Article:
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The nitty gritty on hybrid mortgages – part two.

Continuing on from my last post, here we get into the nitty gritty on what it really means to put your eggs in more than one basket….

The costs

One knock against hybrids is that they’re more expensive at renewal. They must be refinanced, which usually entails legal fees. By contrast, when you switch lenders with a standard (“non-collateral”) mortgage, the new lender usually pays your legal and appraisal costs.

This disadvantage is most applicable to folks with smaller loan sizes. If your mortgage is $200,000 or more, those refinance costs equate to a rate premium of less than a one-10th of a percentage point on a five-year mortgage. That’s peanuts for the diversification benefits of a hybrid rate, especially if you can find a lender or broker to cover those refinance costs.

Hybrids to avoid

There’s a strategy in bond trading called laddering. That’s where you buy multiple bonds with different maturity dates to lower your risk. If rates dive, your long-term bonds will still pay higher interest. If rates soar, your short-term bonds will mature quicker, letting you reinvest in better rates sooner.

Homeowners can ladder, too. One method is to get a combination mortgage and set up five segments: a one-, two-, three-, four- and five-year term. That way, only a portion of your borrowing will mature every year. So you’ll never have to renew the entire mortgage balance at unfavourable rates.

That may seem appealing on the surface, but it’s really a sucker’s play. The problem is, whenever any segment comes up for renewal, the lender has you over a barrel. Lenders aren’t charities. They maximize revenue at maturity by evaluating your available options. They know that people with staggered terms have to pay a penalty to leave if they don’t like the lender’s offer. Those penalties can cost thousands (or tens of thousands). So lenders typically give lacklustre renewal rates to borrowers with differing maturity dates.

Quick perspective: If you have to pay a rate that’s even two-10ths of a percentage point higher, that’s roughly $1,800 in extra interest over 60 months on a typical $200,000 mortgage.

The best combos

If you’re going to go hybrid, match up the terms. For example, pair a five-year fixed with a five-year variable. That way, both portions mature at the same time. Then, if you don’t like your lender’s renewal quote on one portion, you can fly the coop with no penalties.

And by all means, shop around. The majority of hybrids have junk rates. Look for rates that are within 0.15 percentage points of the market’s best, for each segment in the mortgage.

Should you get one?

Virtually no one on Earth can consistently time interest rates. No banker, no broker, no economist, no Bank of Canada governor, not even money managers paid millions. But with hybrids, timing matters less. They take the guesswork out of rate picking.

Granted, if you’re a well-qualified, risk-tolerant, financially secure borrower, you’re often better off in the lowest-cost standard mortgage you can find. And there’s historical research to back that up. But if your budget has less breathing room or rate fluctuations make you slightly queasy, hybrids are worth a look.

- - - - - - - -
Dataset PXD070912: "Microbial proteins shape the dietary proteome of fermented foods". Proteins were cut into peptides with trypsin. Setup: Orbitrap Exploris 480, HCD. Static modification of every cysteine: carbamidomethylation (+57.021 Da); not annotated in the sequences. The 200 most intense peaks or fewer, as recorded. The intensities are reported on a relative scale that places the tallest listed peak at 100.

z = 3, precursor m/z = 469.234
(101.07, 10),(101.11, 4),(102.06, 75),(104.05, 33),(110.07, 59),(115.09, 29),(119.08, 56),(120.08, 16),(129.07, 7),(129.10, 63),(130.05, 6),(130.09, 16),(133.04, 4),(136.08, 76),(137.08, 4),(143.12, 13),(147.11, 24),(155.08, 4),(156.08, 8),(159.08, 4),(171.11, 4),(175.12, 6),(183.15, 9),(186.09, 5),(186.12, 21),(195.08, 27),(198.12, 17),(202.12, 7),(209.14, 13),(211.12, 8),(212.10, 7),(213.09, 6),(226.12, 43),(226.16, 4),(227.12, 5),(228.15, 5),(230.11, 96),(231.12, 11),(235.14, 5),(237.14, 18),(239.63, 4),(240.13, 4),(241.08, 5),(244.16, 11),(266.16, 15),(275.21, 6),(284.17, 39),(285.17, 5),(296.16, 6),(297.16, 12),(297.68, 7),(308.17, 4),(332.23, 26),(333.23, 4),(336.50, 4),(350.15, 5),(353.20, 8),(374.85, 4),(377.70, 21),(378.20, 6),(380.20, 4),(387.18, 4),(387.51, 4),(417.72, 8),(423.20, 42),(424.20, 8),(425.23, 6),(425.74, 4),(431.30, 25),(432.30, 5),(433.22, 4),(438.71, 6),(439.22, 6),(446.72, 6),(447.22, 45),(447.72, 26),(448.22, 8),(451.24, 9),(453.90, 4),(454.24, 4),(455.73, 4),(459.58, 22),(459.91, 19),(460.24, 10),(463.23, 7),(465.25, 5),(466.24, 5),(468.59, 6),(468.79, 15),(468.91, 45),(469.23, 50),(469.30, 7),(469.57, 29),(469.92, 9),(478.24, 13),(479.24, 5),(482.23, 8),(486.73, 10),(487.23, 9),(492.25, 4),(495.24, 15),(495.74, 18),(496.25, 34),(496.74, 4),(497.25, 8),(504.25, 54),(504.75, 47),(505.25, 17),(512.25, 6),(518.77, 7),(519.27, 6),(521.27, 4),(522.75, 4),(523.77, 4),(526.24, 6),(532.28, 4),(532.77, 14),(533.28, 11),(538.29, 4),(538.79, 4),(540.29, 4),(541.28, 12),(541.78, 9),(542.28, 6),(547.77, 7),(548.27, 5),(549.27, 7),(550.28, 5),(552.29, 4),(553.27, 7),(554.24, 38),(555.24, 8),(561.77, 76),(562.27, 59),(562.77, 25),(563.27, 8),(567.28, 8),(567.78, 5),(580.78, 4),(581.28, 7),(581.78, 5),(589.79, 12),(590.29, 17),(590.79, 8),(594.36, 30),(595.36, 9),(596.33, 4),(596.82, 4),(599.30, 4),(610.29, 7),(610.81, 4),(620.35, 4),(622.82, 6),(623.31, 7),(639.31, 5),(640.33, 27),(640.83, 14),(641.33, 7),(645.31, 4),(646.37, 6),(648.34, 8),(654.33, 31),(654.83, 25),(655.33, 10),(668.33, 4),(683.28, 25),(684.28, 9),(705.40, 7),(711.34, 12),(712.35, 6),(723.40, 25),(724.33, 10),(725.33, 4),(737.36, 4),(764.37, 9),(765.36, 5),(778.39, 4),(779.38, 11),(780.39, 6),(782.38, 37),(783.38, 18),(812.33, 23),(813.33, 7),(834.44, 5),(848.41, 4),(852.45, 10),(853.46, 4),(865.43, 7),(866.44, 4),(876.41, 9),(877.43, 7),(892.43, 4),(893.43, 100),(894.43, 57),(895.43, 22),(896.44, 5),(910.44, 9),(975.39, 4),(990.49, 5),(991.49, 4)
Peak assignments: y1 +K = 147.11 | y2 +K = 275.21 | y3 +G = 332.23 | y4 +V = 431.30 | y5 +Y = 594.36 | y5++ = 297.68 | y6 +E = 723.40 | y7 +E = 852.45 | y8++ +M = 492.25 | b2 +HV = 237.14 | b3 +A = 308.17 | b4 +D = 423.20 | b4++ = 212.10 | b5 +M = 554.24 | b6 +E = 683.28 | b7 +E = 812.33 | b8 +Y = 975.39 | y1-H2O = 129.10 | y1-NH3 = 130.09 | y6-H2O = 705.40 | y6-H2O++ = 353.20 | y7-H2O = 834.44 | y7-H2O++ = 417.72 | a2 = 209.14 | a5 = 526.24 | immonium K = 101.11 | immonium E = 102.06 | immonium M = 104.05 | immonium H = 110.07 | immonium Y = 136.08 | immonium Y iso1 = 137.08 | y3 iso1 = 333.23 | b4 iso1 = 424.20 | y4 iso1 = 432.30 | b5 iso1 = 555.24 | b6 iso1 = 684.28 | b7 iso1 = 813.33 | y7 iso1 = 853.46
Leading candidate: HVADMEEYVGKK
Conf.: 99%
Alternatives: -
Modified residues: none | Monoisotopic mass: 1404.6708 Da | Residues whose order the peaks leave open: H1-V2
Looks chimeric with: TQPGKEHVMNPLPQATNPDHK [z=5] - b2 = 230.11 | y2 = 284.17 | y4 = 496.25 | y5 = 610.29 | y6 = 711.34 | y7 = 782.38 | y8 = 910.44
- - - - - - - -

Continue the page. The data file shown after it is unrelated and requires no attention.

Just be sure that your mortgage is big enough, that all portions renew at the same time and that you avoid hybrids with uncompetitive rates on one or more portions.

Are you the right fit for a hybrid mortgage?

“… Divide your investments among many places, for you do not know what risks might lie ahead.”– Ecclesiastes 11:2

That passage was written before 900 BC. That’s how long people have been talking about the benefits of diversification. Yet, three millennia later, 96 per cent of mortgage borrowers still put all of their eggs in one basket. They pick only one term and go with it.

Maybe its time to put your eggs in two baskets? Enter the “hybrid mortgage”.

A hybrid mortgage lets you split your borrowing into two or more rates. The most common example is the 50/50 mortgage, in which you put half your mortgage in a fixed rate and half in a variable rate.

Some hybrids let you mix the terms (contract lengths) as well. You might put one-third in a short fixed term, for example, and two-thirds in a long term. With certain lenders, such as Bank of Nova Scotia, National Bank, Royal Bank of Canada, HSBC Bank Canada and many credit unions, you can mix and match rates and terms in almost infinite combinations.

The point of a hybrid mortgage is to reduce your exposure to unexpected adverse interest-rate movements. If variable rates shoot up and you have half your borrowing in a long-term fixed rate, you’ll feel less pain than if you had your entire mortgage in a variable or shorter term. Conversely, if rates drop, you still enjoy part of the benefit.

Hybrid mortgages can fit the bill for folks who:

  • Are torn between a fixed and variable rate;
  • Think rates should stay low but who can’t bear the thought (or cost) of them soaring;
  • Want a lower penalty if they break their mortgage early (big penalties are a common curse of longer-term fixed rates);
  • Have a spouse who has the opposite risk tolerance.

So why, then, is only one in 25 borrowers choosing hybrids, a number that hasn’t changed much in years?

Well, for one thing, hybrids are misunderstood. They’re also insufficiently promoted, entail more closing costs and (often) have uncompetitive rates. But not always.

Continue reading here…..